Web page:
Titanium is a hard, shiny, silvery-white metal represented by the symbol Ti on the periodic table. It has the atomic number 22 and a standard atomic weight (Ar) of 47.867. The atoms form a hexagonal close-packed crystal structure which results in the metal being as strong as steel, but much less dense. In fact, Titanium has the highest strength-to-density ratio of all the metals.
Titanium is ductile in an oxygen-free environment and can withstand extreme temperatures due to its relatively high melting point. It is non-magnetic and has low electrical and thermal conductivities.
The metal is resistant to corrosion in seawater, acidic water and chlorine, as well as a good reflector of infrared radiation. As a photocatalyst, it releases electrons in the presence of light, which react with molecules to form free radicals that kill bacteria. [v]
Titanium connects well with bone and is non-toxic, although fine titanium dioxide is a suspected carcinogen. Zirconium, the most common titanium isotope, has many different chemical and physical properties.
Titanium is most commonly used in the form of titanium dioxide, which is a main component of a bright white pigment found in paints, plastics, enamels, paper, toothpaste and the food additive E171 which whitens confectionary, cheeses and icings. Titanium compounds are a component of sunscreens and smokescreens, are used in pyrotechnics and improve visibility in solar observatories. [vi]
Titanium is also used in the chemical and petrochemical industries and the development of lithium batteries. Certain titanium compounds form catalyst components, for example that used in the production of polypropylene.
Titanium is known for its use in sporting gear such as tennis rackets, golf clubs and bicycle frames and electronic equipment like mobile phones and laptops. Its surgical applications include use in orthopaedic implants and medical prostheses.
When alloyed with aluminium, molybdenum, iron or vanadium, titanium is used to coat cutting tools and protective coatings or even in jewellery or as a decorative finish. TiO2 coatings onto glass or tile surfaces may reduce infections in hospitals, prevent fogging of side-view mirrors in motor vehicles and reduce dirt build-up on buildings, pavements and roads.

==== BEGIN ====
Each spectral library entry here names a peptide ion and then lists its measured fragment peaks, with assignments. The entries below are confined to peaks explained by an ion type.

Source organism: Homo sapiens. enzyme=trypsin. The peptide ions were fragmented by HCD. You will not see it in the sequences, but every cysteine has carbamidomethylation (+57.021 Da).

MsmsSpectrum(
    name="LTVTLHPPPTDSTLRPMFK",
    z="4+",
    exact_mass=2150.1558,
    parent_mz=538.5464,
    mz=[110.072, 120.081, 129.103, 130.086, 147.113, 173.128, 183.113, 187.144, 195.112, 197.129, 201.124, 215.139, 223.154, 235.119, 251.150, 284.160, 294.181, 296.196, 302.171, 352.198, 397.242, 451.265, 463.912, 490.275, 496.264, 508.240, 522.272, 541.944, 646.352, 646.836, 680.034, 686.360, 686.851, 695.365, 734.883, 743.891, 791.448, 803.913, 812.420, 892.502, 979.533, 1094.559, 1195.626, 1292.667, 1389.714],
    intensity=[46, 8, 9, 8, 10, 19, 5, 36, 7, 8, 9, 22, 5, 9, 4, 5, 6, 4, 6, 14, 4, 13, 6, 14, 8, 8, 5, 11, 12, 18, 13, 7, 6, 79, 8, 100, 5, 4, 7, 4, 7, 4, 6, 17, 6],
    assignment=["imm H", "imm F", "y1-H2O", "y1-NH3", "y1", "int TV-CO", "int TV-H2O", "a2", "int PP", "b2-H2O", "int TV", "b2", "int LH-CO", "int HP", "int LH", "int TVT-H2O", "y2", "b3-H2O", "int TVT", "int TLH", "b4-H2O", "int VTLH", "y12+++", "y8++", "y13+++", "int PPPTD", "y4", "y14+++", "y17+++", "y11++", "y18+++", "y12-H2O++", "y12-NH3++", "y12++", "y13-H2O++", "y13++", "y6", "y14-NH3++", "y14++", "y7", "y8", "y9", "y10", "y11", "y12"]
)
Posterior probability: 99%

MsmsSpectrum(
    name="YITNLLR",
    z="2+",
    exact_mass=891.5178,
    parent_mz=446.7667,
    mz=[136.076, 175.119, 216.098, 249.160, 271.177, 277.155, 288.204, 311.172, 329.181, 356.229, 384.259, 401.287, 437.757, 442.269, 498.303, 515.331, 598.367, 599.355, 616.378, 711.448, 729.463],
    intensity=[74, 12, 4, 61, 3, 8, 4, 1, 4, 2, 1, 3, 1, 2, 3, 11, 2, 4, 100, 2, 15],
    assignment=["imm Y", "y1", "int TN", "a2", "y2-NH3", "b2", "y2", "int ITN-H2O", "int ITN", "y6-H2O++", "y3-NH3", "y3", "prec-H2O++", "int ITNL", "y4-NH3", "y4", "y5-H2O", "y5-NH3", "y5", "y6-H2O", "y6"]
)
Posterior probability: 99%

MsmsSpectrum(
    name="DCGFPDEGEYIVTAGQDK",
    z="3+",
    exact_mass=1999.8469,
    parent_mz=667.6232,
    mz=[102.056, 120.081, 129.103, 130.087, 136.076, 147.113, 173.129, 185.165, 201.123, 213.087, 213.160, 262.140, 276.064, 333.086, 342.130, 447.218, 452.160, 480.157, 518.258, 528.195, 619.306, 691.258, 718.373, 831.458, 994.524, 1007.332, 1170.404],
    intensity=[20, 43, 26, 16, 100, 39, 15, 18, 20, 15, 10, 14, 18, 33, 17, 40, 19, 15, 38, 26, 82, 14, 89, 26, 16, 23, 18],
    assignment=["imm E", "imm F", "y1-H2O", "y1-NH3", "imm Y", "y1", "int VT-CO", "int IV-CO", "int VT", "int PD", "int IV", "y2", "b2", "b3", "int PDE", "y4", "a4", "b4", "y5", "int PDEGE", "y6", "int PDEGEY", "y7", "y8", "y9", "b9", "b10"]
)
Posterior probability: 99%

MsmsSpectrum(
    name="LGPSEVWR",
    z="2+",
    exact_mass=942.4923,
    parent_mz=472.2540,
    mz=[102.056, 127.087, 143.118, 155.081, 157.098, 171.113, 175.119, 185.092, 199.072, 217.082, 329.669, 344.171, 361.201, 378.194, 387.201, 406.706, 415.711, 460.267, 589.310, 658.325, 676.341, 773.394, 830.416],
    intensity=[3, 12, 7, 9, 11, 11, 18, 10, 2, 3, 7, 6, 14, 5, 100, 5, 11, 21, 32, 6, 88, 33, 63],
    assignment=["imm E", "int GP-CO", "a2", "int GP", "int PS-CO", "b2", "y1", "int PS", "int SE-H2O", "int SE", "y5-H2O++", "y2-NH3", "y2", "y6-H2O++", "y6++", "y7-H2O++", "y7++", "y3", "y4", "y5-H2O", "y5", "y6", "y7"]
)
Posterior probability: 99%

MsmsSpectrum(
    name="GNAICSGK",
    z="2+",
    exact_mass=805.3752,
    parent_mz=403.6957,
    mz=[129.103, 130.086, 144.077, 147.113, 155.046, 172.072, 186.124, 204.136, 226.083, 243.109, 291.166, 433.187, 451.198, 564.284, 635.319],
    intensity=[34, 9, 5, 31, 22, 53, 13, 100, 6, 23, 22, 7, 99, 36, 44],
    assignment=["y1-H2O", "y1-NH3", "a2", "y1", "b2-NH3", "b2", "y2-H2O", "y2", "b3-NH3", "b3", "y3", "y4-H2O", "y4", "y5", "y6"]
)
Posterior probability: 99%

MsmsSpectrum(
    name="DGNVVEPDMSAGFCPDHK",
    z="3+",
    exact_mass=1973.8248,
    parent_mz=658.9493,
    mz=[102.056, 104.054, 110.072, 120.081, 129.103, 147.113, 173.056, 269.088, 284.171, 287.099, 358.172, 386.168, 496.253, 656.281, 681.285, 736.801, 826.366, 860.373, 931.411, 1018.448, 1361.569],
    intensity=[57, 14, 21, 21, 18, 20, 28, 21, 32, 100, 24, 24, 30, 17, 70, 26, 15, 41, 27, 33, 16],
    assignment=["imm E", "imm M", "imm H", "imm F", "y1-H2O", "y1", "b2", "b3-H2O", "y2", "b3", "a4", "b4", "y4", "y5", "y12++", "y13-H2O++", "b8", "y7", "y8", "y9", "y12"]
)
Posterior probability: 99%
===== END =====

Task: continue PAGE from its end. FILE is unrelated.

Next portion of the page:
Titanium forms an important part of structures exposed to seawater, such as desalination plants, ship and submarine hulls and propeller shafts, as well as power plant condenser pipes. Other uses include making components for the aerospace and transport industries and the military, such as aircraft, spacecraft, missiles, armour plating, engines and hydraulic systems. Research is being conducted to determine titanium’s suitability as a nuclear waste storage container material. iv
Key differences between tungsten and titanium
- Tungsten originates from the minerals scheelite and wolframite. Titanium is found in the minerals ilmenite, rutile and sphene.
- Tungsten is produced by reducing tungstic acid from the mineral, isolating the metal oxide and reducing it to metal by heating with carbon. Titanium is produced by forming titanium tetrachloride via chloride or sulphate processes and heating it with magnesium and sodium.
- Tungsten is number 74 on the periodic table, with relative atomic weight 84. Titanium is number 22, with relative atomic weight 47.867.
- Tungsten atoms form a body-centred cubic crystal structure. Titanium atoms form a hexagonal close-packed crystal structure.
- Tungsten is extremely strong, hard and dense. Titanium is very strong and hard and has much lower density.
- Tungsten is slightly magnetic and slightly electrically conductive. Titanium is non-magnetic and less electrically conductive.
- Tungsten is not as corrosion-resistant in saltwater as titanium and is not a photocatalyst like titanium.
- Tungsten has a biological role, but titanium does not.
- Tungsten is malleable in its purest form. Titanium is ductile in an oxygen-free environment.
Tungsten is used in heating elements, weights, low-temperature superconducting circuits and have applications in nuclear physics and electron-emitting devices. Titanium is used in white pigments, sports equipment, surgical implants and marine structures.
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[i] Holt, Katherine, ‘Chemistry in its element: tungsten.’, transcript, Chemistry World, viewed 12 January 2017, http://www.rsc.org/periodic-table/podcast/74/tungsten
[ii] Tungsten. [Online]. Available: http://www.rsc.org/periodic-table/element/74/tungsten [2017, January 12]
[iii] Tungsten. . [Online]. Available: https://en.wikipedia.org/wiki/tungsten [2017, January 13]
[iv] Titanium. . [Online]. Available: https://en.wikipedia.org/wiki/titanium [2017, January 13]
[v] Titanium. [Online]. Available: http://www.rsc.org/periodic-table/element/22/titanium [2017, January 13]
[vi] Cotton, S, ‘Chemistry in its element: titanium’, transcript, Chemistry World, viewed 12 January 2017, http://www.rsc.org/periodic-table/podcast/22/titanium